1) Get on the same page: Sometimes navigating child-rearing philosophies with your parents or in-laws can be tricky. Parenting methods have changed a great deal in the last several decades, and Grandma may have her tried and true method that just doesn’t jive with your approach. Continue reading
We’re taking a look at different ways to get family members involved in the potty training process. To read about dads, click HERE. Today, let’s talk about those older siblings.
1) Monkey see, monkey do: Toddlers are often in awe of their older siblings. Use this to your advantage. Continue reading
In the next few posts, we’ll offer you some quick tips to get different members of your family involved with the potty training process.
Let’s start with Daddy. Dads are great. They have a special way with their kids and a different roll than mom. But, the truth is, sometimes dads can be a little reluctant or unsure when it comes to potty training. Here are three quick tips to get them in on the action. Continue reading
Inspiration and Direction
I recently had the privilege of speaking with co-creator of Signing Time, Emilie Brown, to chat about the making of Potty Time. Some of you might not know Emilie, but she is a driving force behind much of what you see in the Baby Signing Time and Signing Time videos, and sister to Rachel Coleman. You can read about their co-creation of Signing Time HERE. I wanted to learn more about what went into Potty Time, a project 10 years in the making!
What was the inspiration for Potty Time?
For years Signing Time fans have been saying that there should be a potty training DVD with Rachel. They even went so far as to tell her, “If you (Rachel) tell my kid to go potty, I know she’ll do it!”
The truth was, neither Emilie nor Rachel ever used a potty training DVD or materials, and they didn’t feel personally compelled to do it. Add that to the fact that Rachel wasn’t in a big hurry to sing about “poop” and “pee”, and the idea of a potty training program from the Signing Time folks didn’t seem like it was going to happen any time soon.
In addition to meeting the needs of the Signing Time fans, Rachel and Emilie (and their family) had a very personal inspiration for the Potty Time approach – their mom, Linda! She has nine children and over twenty grandchildren, and each and every time she would change a messy diaper she would say something like, “Wow! What a great poop! Good Job! Your body is working!” Emilie, Rachel and their siblings found themselves saying many of the same things.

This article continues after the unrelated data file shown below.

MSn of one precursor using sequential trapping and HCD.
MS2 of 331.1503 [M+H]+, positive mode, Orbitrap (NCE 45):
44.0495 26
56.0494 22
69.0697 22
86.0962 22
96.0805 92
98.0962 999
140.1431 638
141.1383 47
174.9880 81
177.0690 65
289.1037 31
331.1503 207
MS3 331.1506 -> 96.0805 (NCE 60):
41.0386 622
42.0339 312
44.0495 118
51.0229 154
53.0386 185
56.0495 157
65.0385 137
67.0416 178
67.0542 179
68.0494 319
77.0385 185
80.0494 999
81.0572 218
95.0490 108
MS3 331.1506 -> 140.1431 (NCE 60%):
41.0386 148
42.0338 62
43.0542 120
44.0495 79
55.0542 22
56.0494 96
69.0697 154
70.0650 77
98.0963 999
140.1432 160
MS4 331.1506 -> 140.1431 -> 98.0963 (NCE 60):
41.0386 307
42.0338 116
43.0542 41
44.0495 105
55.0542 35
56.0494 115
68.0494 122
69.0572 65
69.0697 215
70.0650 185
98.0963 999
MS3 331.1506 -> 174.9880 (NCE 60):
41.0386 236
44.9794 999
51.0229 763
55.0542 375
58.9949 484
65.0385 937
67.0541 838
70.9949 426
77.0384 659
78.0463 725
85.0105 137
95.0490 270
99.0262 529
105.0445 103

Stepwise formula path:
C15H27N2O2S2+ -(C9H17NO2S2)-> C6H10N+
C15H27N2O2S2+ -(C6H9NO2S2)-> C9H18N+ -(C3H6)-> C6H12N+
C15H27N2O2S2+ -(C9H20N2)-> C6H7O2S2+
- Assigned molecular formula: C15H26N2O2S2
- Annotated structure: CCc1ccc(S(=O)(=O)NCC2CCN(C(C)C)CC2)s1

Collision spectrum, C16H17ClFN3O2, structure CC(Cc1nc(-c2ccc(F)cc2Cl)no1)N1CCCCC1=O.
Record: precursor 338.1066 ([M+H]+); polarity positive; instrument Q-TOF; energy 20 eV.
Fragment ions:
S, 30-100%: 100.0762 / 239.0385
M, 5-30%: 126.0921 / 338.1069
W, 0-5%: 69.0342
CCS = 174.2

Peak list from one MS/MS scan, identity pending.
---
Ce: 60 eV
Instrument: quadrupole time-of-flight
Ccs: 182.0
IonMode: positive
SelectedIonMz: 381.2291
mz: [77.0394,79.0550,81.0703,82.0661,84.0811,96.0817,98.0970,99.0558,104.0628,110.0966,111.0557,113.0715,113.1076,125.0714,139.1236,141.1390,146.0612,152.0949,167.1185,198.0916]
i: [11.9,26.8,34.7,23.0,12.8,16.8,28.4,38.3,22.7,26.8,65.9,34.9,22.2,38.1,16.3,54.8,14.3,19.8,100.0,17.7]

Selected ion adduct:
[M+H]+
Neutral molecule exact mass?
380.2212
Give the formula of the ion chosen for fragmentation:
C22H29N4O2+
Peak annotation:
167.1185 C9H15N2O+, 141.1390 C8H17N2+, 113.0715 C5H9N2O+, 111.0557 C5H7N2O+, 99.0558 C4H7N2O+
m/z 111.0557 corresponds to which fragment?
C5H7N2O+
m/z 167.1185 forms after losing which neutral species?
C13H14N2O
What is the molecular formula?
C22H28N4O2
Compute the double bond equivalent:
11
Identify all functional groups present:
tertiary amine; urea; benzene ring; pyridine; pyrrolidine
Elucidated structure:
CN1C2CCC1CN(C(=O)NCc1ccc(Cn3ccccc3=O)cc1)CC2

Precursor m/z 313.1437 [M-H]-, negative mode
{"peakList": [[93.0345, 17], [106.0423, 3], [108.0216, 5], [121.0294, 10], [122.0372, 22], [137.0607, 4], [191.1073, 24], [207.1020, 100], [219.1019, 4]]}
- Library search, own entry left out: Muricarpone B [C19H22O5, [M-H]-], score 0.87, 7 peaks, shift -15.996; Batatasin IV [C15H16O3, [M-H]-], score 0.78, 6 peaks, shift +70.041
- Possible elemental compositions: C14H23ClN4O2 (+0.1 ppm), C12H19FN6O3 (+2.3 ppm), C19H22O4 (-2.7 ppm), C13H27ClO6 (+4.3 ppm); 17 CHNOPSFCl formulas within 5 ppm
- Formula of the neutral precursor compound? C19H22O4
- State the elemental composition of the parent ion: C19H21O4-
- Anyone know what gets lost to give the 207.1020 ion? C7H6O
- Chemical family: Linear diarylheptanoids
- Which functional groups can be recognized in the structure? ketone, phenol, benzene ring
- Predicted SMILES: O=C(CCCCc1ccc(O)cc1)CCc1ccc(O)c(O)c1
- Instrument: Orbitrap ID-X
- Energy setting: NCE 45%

This is a bit of an unusual approach! How often are we instead tempted to hold our noses and say, “Ewwww!”? And what kind of message is that sending?
But this is the opposite approach. How many times a day do you get to send a positive message to your child about her body’s abilities?
What did you hope to accomplish with Potty Time?
The Signing Time team set out to make a program that would be not about a certain approach to potty training, but rather a warm and supportive tool to use with any potty training method or philosophy.
As with all of the Signing Time products, there is a special way of doing things – anybody can teach the vocabulary for bathroom needs, but the Signing Time team set out to do that with their trademark approach: making kids feel good about themselves and teaching values, all while learning a new language.
Potty Time uses the Signing Time signature feature –singing your way through your child’s day… all of their day! Signing Time always keeps it positive, and thus, the message from Potty Time is simple but profound: “You can do it! Your body is amazing. This is part of growing up.”
In our next installment we will talk more about how Potty Time was created and how the creators hoped families everywhere would use it. Stay tuned!
Potty Time Starts with The Signing Time Story
We may have some people in our Potty Time community who don’t know the Signing Time story. Learn about the history behind this amazing series, and the people with a passion for bringing communication to all kids.
Rachel Coleman and husband Aaron welcomed their daughter Leah in December of 1996. When Leah was 14 months old they discovered she was profoundly deaf. Rachel and Aaron immediately began teaching American Sign Language (ASL) to Leah and by 18 months old it was clear Leah’s signed vocabulary was outpacing the spoken vocabulary of her hearing peers. People took notice, including Rachel’s sister Emilie, who began to also teach ASL to her infant son Alex.
A few years later, Rachel and Aaron had Lucy. Lucy was born with spina bifida and cerebral palsy, and doctors wondered if she would ever speak, never mind sign with her sister, Leah. As is so often the case, with the right love and support (and a little help from sign language), Lucy would grow to defy expectations and shine in her own way.
Throughout all this, Rachel and her sister Emilie teamed up to create a program that would teach sign language to children in a fun and playful way. In May of 2002 the first volume of Signing Time was released. Rachel, three-year-old Alex (Emilie’s son) and four-year-old Leah taught signs set to music and simple animations.